The subject of Sissyism is really very interesting – first because there are so many Sissies in the world, and in the second place because only a very small number of them are usually recognized as being such. Hence it may be worthwhile to give a little space to Sissyism here and to regard it in a scientific spirit, since, negatively at least, it has a definite bearing upon the subject of this paper. The subject of Sissyism is really very interesting – first because there are so many Sissies in the world, and in the second place because only a very small number of them are usually recognized as being such. Hence it may be worthwhile to give a little space to Sissyism here and to regard it in a scientific spirit, since, negatively at least, it has a definite bearing upon the subject of this paper. Most persons when they think of Sissies, have a mental picture before them which is easily described. A slender, youthful figure, smooth-faced, a little vacuous in the expression of the countenance, with light hair and rather pale blue eyes a little wide apart; a voice not necessarily weak, but lacking timbre, resonance, carrying-power. The mouth is wavery and the lips are imperfectly closed. The chin tapers away a little. The shoulders slope, not with that peculiar slope and droop which often accompany great physical strength, as shown in the famous statue of the Farnese Hercules, but slanting straight down, so that unless they are scientifically padded by the Sissy’s tailor, they scarcely give you the effect of being shoulders. The neck is usually long, and the pomum Adami or Adam’s apple is very likely to be noticeable. The hands and feet are often large; or if not large, not very well compacted and put together, but giving one a general feeling that they are more or less imperfect. Such are the main physical attributes of one particular kind of Sissy…..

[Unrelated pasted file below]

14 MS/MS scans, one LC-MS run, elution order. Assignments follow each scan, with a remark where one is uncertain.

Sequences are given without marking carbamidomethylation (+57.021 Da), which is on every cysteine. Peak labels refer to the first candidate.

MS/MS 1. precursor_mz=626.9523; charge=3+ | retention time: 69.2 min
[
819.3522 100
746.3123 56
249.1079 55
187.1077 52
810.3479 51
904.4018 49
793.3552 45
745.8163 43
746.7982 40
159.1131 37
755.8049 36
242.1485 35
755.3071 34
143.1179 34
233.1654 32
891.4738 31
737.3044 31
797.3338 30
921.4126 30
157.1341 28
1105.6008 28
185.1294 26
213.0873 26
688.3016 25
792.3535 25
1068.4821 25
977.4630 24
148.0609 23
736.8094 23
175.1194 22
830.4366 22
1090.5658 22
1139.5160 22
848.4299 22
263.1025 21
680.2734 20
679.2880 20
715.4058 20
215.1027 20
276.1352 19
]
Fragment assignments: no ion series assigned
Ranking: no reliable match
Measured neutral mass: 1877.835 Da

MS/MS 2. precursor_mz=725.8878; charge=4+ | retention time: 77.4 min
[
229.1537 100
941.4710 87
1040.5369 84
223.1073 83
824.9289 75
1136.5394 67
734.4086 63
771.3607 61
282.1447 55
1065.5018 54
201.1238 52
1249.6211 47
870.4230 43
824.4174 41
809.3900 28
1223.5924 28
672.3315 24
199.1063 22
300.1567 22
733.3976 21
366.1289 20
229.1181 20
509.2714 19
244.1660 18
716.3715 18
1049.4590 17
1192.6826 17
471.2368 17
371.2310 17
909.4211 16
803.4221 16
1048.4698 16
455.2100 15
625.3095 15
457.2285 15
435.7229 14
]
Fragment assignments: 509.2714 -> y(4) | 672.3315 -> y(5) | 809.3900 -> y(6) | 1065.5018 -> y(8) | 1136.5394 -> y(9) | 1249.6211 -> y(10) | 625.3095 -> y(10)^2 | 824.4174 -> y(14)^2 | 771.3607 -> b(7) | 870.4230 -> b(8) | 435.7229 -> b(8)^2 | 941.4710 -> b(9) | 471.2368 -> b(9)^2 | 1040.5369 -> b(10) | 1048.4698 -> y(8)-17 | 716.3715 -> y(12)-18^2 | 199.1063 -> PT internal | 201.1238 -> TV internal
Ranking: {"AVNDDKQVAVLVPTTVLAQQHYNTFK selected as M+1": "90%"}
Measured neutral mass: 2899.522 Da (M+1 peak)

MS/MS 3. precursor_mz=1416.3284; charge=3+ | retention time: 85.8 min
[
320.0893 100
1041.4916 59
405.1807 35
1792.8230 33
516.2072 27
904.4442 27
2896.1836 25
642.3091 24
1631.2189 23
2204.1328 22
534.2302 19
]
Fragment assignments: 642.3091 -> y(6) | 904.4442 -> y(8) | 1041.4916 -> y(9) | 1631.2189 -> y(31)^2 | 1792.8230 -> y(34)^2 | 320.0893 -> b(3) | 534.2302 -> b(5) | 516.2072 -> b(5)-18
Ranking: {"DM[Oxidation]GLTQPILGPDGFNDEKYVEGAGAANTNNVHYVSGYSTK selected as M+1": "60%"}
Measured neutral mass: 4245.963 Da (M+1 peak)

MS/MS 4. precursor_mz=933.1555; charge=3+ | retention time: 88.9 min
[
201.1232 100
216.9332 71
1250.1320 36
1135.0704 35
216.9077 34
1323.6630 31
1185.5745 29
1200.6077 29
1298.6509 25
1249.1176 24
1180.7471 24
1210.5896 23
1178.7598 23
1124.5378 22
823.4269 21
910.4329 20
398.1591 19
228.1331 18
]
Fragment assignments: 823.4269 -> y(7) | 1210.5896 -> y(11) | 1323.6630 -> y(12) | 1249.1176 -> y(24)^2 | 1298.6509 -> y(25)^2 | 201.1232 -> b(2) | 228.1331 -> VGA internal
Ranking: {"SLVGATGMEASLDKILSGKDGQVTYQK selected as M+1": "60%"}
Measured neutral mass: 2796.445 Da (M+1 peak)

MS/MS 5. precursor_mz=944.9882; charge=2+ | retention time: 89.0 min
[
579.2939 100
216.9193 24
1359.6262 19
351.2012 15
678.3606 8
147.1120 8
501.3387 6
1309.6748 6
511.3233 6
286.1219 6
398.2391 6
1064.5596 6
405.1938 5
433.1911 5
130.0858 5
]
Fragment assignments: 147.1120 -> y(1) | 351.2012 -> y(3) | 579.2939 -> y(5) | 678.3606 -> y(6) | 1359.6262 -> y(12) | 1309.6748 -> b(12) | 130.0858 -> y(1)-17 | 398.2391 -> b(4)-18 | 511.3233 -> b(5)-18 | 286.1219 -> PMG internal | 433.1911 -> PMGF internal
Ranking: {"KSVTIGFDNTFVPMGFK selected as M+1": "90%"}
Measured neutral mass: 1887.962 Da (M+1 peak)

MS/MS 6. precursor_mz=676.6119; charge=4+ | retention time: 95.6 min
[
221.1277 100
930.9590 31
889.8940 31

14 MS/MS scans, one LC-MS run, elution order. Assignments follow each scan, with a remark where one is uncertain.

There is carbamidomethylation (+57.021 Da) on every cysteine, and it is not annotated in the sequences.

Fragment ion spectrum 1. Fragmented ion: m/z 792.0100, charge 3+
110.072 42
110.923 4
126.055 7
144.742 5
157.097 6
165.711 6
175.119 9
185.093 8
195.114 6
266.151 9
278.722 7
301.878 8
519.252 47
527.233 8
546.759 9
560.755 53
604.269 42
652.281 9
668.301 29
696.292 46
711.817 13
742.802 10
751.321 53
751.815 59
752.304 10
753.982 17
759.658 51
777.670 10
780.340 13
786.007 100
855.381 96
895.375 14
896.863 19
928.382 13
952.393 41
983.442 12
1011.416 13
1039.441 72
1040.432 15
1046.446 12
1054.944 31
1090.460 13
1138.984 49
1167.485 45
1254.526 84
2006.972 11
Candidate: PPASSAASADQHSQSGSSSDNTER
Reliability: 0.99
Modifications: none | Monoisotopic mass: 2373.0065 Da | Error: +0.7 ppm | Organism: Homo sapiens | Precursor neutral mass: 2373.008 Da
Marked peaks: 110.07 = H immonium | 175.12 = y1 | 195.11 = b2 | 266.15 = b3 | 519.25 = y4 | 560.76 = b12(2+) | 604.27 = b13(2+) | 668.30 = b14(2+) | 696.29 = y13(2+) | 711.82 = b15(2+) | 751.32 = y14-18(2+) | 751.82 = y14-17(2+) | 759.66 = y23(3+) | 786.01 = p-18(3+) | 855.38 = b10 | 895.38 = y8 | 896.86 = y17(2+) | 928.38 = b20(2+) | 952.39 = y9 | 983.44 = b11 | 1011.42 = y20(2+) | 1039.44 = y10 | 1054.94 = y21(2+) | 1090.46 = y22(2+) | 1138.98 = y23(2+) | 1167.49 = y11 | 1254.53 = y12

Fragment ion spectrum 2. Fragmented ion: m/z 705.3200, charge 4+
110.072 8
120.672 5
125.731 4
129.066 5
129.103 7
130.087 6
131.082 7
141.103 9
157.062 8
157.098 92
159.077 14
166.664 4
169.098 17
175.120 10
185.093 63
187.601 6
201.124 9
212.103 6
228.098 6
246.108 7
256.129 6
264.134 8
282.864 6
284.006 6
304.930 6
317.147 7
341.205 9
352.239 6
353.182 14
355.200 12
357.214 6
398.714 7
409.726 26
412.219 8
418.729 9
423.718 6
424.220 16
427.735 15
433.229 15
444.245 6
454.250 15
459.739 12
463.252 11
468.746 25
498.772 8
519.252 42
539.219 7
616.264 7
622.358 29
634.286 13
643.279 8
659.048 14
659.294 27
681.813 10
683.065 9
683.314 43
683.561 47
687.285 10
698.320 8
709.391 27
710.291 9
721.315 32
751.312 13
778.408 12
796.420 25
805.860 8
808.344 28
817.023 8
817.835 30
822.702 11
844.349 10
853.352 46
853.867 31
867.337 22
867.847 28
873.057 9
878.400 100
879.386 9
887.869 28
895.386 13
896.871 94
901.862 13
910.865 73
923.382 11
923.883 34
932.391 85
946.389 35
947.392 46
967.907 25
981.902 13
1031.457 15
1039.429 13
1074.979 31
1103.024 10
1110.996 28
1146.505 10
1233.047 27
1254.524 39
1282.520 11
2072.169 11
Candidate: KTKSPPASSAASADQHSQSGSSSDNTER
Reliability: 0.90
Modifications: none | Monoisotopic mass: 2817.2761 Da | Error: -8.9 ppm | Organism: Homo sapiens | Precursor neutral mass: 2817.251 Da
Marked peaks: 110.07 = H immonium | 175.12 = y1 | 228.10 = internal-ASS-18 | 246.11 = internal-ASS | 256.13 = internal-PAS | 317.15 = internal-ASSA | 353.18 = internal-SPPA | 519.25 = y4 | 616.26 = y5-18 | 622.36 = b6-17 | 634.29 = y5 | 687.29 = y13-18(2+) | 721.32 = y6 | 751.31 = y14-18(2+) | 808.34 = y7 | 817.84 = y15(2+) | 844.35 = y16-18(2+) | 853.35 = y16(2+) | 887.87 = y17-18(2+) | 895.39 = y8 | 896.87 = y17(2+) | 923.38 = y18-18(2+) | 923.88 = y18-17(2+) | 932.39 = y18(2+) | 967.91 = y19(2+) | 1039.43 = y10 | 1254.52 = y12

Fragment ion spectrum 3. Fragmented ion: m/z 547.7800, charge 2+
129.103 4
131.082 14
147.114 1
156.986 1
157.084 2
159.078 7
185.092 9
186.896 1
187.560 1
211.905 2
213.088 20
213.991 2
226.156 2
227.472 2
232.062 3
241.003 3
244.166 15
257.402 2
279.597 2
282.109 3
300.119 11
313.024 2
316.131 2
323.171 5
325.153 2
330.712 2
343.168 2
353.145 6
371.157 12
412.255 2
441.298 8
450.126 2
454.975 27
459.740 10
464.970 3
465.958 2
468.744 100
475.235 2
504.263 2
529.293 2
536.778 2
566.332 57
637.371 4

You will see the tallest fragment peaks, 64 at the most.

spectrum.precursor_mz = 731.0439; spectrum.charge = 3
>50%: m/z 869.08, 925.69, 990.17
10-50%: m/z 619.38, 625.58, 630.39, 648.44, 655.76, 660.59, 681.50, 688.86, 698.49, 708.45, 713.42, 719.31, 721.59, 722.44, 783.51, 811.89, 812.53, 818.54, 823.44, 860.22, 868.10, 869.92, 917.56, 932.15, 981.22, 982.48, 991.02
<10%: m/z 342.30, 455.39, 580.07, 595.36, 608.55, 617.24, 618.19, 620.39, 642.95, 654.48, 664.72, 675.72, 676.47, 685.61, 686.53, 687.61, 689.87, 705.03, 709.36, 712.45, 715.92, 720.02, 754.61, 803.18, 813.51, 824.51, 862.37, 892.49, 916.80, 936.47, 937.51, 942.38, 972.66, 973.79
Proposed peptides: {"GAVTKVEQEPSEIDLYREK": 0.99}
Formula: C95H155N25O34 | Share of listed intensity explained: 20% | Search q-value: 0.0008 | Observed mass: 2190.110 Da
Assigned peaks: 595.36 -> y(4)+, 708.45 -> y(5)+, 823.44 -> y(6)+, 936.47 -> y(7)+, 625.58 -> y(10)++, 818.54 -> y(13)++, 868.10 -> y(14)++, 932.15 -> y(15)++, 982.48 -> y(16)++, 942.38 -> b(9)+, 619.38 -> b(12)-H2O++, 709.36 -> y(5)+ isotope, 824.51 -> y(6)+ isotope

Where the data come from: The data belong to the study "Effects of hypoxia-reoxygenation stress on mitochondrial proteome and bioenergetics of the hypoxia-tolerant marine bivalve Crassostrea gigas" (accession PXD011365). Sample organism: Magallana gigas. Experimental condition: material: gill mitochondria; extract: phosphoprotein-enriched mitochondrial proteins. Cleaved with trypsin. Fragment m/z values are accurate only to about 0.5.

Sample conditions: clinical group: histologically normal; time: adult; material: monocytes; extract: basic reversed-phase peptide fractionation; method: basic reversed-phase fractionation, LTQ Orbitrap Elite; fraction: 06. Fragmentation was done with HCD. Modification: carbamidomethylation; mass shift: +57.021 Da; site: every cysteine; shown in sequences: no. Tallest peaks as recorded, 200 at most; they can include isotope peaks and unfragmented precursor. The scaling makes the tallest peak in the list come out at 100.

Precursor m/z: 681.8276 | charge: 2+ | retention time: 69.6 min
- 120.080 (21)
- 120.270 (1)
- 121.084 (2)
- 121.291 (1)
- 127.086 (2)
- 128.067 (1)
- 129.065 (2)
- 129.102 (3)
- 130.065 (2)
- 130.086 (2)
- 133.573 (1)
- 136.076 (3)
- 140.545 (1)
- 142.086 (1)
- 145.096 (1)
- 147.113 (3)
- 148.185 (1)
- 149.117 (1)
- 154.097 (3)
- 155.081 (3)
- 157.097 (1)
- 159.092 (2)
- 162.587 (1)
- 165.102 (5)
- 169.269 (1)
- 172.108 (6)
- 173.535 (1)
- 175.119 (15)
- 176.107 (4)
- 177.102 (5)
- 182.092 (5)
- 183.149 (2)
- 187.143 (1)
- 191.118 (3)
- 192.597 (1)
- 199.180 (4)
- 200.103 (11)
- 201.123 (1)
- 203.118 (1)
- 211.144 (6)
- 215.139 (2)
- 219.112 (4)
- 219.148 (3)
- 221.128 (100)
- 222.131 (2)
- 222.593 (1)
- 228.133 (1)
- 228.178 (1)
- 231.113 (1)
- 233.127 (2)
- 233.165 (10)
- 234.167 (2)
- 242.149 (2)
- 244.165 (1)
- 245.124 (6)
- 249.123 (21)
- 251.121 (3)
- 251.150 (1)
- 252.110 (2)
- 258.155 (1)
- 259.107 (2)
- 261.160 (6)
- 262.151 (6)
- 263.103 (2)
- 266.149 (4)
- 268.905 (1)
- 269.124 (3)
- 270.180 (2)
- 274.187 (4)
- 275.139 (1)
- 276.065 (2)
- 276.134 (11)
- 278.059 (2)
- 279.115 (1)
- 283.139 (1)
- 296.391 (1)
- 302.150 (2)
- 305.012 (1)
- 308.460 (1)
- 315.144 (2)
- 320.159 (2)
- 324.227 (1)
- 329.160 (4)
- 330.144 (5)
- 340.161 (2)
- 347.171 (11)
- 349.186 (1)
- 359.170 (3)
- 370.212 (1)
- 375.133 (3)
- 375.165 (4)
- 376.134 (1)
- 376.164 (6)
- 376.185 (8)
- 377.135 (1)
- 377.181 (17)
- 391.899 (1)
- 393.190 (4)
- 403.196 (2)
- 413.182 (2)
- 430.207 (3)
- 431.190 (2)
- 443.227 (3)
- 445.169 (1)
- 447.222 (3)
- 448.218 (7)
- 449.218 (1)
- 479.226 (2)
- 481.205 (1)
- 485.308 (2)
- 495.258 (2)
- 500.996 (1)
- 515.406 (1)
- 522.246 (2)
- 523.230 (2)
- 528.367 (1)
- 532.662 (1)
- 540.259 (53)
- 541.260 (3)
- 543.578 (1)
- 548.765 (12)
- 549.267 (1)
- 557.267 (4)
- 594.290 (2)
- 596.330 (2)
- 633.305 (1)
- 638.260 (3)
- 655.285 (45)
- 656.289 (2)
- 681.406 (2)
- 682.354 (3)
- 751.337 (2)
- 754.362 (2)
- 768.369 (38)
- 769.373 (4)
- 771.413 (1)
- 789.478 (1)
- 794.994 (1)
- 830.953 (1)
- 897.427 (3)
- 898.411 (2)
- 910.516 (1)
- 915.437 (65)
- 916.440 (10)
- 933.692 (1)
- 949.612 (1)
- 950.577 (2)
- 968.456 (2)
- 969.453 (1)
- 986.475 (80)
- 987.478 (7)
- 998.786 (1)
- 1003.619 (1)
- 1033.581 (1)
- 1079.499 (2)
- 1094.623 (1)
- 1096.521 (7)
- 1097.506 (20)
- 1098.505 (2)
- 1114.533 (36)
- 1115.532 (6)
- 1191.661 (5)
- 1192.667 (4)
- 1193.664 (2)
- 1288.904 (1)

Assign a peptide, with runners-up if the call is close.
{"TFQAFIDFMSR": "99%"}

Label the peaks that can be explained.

The traits in which this type of Sissy is most lacking are the traits which men most like in men. And yet this is a very negative description. Moreover we must distinguish between the man who is merely “popular” with others, and the man who is really liked, the man to whom other men will go not only in their jovial moods but in their serious ones as well, the man for whom they will make sacrifices and of whose friendship they are really proud. Many a man with easy manners, with a reckless, careless, hearty air, is popular. He has the gift of picking up acquaintances at every turn, of entertaining them, of making himself known as a “good fellow.” Yet all this sort of thing is superficial. Deep down there must be something more fundamental in order that a man may grasp and hold the hearts of other men.
These vital attributes are few in number, and with the exception of just one they do not need much more than a mere mention. First of all, a man must be what other men call “square” – which implies that he must have a sense of honor. This means so much in the relations of men with men. From women they do not expect it, at least in the fullest sense – a man’s sense; but it is the very corner-stone of friendship among men. For it does not mean that one must be merely true to his friends, but, in a sense, to those who are not his friends, who are even, possibly, his enemies. Fair play and the rigor of the game is a masculine ideal; and men will trust and like and honor those who live up to its strict requirements. The foundation of it all is justice – the most masculine of virtues, and the only one in which no woman ever had a share. Some women have been generous, and many have been brave and wise and self-denying, but there has never lived a woman who was absolutely just. Justice, even-handed, clear-eyed, supreme over prejudice and passion – this is God’s gift to man alone, and man alone can feel how splendid and sublime a thing it is. Allied to it is reasonableness, another virtue that appeals to men when found in other men. It involves a number of related qualities, and most of all a sense of humor which throws a clear light of its own upon so many difficulties, and sets things in their true proportions, and shows how small the small things really are. Reasonableness is the lubricant of life, as the lack of it is the irritant. No other virtue can quite compensate for the absence of this reasonableness; and he who has the quality is one to whom all men will be drawn as by a magnet.